This provision aims to guarantee the distribution of trademarks in such a way as not to impede the development of trade in an optimal and efficient manner, under the principle of good faith.

Furthermore, the aforementioned article goes on to state that the registration of a trademark does not confer on its owner the right to prohibit a third party from using the trademark to advertise (including in comparative advertising), offer for sale or indicate the existence or availability of such goods or services. The same applies to indicating the compatibility or suitability of spare parts or accessories for use with the goods bearing the registered trademark, provided that such use is in good faith, is limited to the purpose of informing the public and is not likely to mislead the public as to the commercial origin of the respective goods or services.

In this way, the regulation broadens the spectrum of protection inevitably entailed by commercial activity, essentially consisting of advertising activities and aimed at the dissemination of the product in order to achieve the most effective subsequent marketing of the product, as well as to safeguard due competition.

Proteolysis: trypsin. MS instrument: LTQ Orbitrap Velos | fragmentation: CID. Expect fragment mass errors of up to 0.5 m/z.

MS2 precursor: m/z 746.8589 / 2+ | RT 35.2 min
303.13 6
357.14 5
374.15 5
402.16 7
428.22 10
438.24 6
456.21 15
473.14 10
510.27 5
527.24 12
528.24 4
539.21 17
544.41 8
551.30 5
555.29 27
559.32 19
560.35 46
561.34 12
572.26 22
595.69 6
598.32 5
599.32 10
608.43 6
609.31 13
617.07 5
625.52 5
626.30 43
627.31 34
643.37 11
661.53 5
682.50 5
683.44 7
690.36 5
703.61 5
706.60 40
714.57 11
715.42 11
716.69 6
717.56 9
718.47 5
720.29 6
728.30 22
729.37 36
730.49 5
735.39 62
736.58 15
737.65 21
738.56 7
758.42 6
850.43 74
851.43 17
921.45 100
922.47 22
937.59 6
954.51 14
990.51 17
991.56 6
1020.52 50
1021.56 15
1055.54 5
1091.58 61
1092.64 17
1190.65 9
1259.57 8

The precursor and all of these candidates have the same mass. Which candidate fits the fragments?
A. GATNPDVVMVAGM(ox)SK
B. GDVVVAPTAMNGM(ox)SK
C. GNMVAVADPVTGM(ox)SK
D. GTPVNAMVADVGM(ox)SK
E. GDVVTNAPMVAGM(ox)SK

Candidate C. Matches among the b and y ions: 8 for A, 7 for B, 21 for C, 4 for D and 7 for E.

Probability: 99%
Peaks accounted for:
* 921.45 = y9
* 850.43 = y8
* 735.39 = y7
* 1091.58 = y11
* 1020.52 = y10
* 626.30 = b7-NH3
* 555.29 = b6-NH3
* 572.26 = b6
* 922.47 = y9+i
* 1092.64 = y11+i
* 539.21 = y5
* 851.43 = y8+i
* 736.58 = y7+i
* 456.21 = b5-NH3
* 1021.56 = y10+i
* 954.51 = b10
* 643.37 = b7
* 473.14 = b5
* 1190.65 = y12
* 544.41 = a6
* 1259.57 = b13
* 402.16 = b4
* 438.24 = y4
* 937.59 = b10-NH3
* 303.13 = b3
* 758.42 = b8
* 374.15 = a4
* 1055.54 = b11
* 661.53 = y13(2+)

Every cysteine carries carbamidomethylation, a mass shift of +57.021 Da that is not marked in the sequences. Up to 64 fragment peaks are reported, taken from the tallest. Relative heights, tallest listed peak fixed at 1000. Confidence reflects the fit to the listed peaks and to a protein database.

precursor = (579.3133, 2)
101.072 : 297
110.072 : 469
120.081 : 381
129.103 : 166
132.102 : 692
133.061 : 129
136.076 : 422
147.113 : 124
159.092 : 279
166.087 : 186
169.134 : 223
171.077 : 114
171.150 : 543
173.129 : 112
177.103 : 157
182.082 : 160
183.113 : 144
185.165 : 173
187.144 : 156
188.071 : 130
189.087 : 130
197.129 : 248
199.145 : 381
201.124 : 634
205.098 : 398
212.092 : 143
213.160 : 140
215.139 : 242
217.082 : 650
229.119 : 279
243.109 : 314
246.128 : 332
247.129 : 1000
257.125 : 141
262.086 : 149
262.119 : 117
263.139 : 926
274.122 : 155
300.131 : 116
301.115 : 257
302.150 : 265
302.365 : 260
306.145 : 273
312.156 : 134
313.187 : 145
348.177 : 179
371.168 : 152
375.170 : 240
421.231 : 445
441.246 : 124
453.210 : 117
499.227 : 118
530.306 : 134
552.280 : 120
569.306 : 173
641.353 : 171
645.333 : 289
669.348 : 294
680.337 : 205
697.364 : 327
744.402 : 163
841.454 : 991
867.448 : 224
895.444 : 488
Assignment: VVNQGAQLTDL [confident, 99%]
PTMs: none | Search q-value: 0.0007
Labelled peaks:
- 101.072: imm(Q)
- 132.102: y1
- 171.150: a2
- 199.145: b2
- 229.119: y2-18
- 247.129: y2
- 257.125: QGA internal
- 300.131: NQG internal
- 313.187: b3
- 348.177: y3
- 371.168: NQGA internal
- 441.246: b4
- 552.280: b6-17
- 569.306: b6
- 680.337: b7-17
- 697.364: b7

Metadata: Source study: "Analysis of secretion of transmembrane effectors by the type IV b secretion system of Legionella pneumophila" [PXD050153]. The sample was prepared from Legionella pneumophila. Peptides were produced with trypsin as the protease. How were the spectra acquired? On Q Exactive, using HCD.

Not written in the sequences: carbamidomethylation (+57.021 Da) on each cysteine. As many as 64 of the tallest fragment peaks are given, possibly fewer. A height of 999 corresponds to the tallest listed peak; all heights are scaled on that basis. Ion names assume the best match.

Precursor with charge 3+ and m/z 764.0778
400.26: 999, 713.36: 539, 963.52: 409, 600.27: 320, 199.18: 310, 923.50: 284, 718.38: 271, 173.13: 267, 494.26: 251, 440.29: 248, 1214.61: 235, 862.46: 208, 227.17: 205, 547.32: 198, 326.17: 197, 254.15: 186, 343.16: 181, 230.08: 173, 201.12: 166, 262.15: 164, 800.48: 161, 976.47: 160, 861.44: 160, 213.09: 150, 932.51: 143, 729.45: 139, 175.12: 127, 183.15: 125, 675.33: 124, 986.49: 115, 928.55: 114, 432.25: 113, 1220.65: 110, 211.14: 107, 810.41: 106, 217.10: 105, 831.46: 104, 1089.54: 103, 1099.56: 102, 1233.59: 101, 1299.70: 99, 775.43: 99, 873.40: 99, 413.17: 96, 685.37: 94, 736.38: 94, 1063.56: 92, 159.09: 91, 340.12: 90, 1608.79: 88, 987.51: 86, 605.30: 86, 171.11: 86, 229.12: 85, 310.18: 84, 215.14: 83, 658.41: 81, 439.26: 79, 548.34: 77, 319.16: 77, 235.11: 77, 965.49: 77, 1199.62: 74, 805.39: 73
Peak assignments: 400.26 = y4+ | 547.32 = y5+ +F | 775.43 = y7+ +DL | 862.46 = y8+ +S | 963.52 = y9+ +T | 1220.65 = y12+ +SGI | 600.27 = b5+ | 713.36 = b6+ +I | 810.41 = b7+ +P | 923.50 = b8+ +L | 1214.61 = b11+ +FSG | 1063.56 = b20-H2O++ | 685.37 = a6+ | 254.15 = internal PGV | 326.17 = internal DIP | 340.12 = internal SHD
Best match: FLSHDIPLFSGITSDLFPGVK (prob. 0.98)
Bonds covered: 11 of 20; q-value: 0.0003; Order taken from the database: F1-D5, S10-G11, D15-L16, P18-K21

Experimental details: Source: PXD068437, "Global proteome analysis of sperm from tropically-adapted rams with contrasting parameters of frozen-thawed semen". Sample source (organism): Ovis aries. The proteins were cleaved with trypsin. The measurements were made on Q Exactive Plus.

In turn, Article 158 of the aforementioned Decision already focuses its protection directly on the exhaustion of this right when it states:

Registration of a trademark shall not confer the right to prevent a third party from engaging in acts of commerce in respect of a product protected by such registration after that product has been put on the market in any country by the proprietor of the registration or by another person with the consent of the proprietor or with economic links to him, in particular where the products and the containers or packaging in direct contact therewith have not undergone any modification, alteration or deterioration“.

For the purposes of the preceding paragraph, two persons shall be deemed to be economically connected where one may directly or indirectly exercise decisive influence over the other with regard to the exploitation of the rights in the trade mark, or where a third party may exercise such influence over both persons”.